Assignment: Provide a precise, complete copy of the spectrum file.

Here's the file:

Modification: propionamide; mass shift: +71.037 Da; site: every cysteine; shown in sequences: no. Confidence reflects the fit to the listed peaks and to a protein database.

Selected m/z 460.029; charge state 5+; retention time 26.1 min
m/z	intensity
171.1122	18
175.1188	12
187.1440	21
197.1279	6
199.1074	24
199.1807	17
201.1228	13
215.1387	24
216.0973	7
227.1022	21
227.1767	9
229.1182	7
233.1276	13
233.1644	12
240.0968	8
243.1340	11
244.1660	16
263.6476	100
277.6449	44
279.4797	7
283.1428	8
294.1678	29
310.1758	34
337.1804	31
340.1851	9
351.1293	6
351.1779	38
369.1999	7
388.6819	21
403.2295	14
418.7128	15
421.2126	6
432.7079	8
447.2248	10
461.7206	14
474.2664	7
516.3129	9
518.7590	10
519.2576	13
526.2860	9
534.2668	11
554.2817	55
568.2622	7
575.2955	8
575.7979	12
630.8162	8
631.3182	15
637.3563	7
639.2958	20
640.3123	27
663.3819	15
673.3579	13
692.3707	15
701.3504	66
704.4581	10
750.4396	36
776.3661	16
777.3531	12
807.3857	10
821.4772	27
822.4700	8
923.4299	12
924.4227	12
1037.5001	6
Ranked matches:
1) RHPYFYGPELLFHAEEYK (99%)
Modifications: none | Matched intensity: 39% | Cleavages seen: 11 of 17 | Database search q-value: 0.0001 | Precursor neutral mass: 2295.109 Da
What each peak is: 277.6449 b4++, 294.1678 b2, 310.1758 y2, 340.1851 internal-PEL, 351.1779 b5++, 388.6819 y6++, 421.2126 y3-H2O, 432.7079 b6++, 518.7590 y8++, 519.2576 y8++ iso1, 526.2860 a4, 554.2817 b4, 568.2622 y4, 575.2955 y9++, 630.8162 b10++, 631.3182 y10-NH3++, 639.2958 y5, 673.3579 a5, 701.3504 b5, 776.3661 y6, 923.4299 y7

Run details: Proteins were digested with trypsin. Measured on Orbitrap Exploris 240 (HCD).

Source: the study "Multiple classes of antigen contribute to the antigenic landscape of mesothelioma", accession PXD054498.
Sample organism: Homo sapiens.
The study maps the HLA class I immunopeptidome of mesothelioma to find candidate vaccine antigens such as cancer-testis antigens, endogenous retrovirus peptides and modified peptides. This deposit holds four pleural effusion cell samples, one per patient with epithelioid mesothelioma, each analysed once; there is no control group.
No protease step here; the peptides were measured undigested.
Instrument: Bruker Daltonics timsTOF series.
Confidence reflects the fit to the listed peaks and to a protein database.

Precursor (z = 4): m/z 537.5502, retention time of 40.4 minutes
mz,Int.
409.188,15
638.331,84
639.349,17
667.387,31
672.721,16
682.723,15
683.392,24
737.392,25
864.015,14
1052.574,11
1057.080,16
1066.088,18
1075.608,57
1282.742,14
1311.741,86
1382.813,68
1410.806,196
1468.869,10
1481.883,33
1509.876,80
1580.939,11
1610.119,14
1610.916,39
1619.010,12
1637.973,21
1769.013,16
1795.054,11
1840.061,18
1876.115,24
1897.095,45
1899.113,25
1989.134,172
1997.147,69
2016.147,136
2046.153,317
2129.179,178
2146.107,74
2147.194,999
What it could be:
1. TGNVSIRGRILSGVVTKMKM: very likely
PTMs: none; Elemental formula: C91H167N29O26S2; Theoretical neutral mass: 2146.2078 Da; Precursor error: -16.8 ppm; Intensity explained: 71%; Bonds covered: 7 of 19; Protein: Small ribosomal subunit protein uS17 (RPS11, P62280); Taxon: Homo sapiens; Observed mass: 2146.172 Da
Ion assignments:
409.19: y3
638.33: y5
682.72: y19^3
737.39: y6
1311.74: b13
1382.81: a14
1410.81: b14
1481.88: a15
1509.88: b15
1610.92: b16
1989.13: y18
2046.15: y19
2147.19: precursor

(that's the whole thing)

Modification: propionamide; mass shift: +71.037 Da; site: every cysteine; shown in sequences: no. Confidence reflects the fit to the listed peaks and to a protein database.

Selected m/z 460.029; charge state 5+; retention time 26.1 min
m/z	intensity
171.1122	18
175.1188	12
187.1440	21
197.1279	6
199.1074	24
199.1807	17
201.1228	13
215.1387	24
216.0973	7
227.1022	21
227.1767	9
229.1182	7
233.1276	13
233.1644	12
240.0968	8
243.1340	11
244.1660	16
263.6476	100
277.6449	44
279.4797	7
283.1428	8
294.1678	29
310.1758	34
337.1804	31
340.1851	9
351.1293	6
351.1779	38
369.1999	7
388.6819	21
403.2295	14
418.7128	15
421.2126	6
432.7079	8
447.2248	10
461.7206	14
474.2664	7
516.3129	9
518.7590	10
519.2576	13
526.2860	9
534.2668	11
554.2817	55
568.2622	7
575.2955	8
575.7979	12
630.8162	8
631.3182	15
637.3563	7
639.2958	20
640.3123	27
663.3819	15
673.3579	13
692.3707	15
701.3504	66
704.4581	10
750.4396	36
776.3661	16
777.3531	12
807.3857	10
821.4772	27
822.4700	8
923.4299	12
924.4227	12
1037.5001	6
Ranked matches:
1) RHPYFYGPELLFHAEEYK (99%)
Modifications: none | Matched intensity: 39% | Cleavages seen: 11 of 17 | Database search q-value: 0.0001 | Precursor neutral mass: 2295.109 Da
What each peak is: 277.6449 b4++, 294.1678 b2, 310.1758 y2, 340.1851 internal-PEL, 351.1779 b5++, 388.6819 y6++, 421.2126 y3-H2O, 432.7079 b6++, 518.7590 y8++, 519.2576 y8++ iso1, 526.2860 a4, 554.2817 b4, 568.2622 y4, 575.2955 y9++, 630.8162 b10++, 631.3182 y10-NH3++, 639.2958 y5, 673.3579 a5, 701.3504 b5, 776.3661 y6, 923.4299 y7

Run details: Proteins were digested with trypsin. Measured on Orbitrap Exploris 240 (HCD).

Source: the study "Multiple classes of antigen contribute to the antigenic landscape of mesothelioma", accession PXD054498.
Sample organism: Homo sapiens.
The study maps the HLA class I immunopeptidome of mesothelioma to find candidate vaccine antigens such as cancer-testis antigens, endogenous retrovirus peptides and modified peptides. This deposit holds four pleural effusion cell samples, one per patient with epithelioid mesothelioma, each analysed once; there is no control group.
No protease step here; the peptides were measured undigested.
Instrument: Bruker Daltonics timsTOF series.
Confidence reflects the fit to the listed peaks and to a protein database.

Precursor (z = 4): m/z 537.5502, retention time of 40.4 minutes
mz,Int.
409.188,15
638.331,84
639.349,17
667.387,31
672.721,16
682.723,15
683.392,24
737.392,25
864.015,14
1052.574,11
1057.080,16
1066.088,18
1075.608,57
1282.742,14
1311.741,86
1382.813,68
1410.806,196
1468.869,10
1481.883,33
1509.876,80
1580.939,11
1610.119,14
1610.916,39
1619.010,12
1637.973,21
1769.013,16
1795.054,11
1840.061,18
1876.115,24
1897.095,45
1899.113,25
1989.134,172
1997.147,69
2016.147,136
2046.153,317
2129.179,178
2146.107,74
2147.194,999
What it could be:
1. TGNVSIRGRILSGVVTKMKM: very likely
PTMs: none; Elemental formula: C91H167N29O26S2; Theoretical neutral mass: 2146.2078 Da; Precursor error: -16.8 ppm; Intensity explained: 71%; Bonds covered: 7 of 19; Protein: Small ribosomal subunit protein uS17 (RPS11, P62280); Taxon: Homo sapiens; Observed mass: 2146.172 Da
Ion assignments:
409.19: y3
638.33: y5
682.72: y19^3
737.39: y6
1311.74: b13
1382.81: a14
1410.81: b14
1481.88: a15
1509.88: b15
1610.92: b16
1989.13: y18
2046.15: y19
2147.19: precursor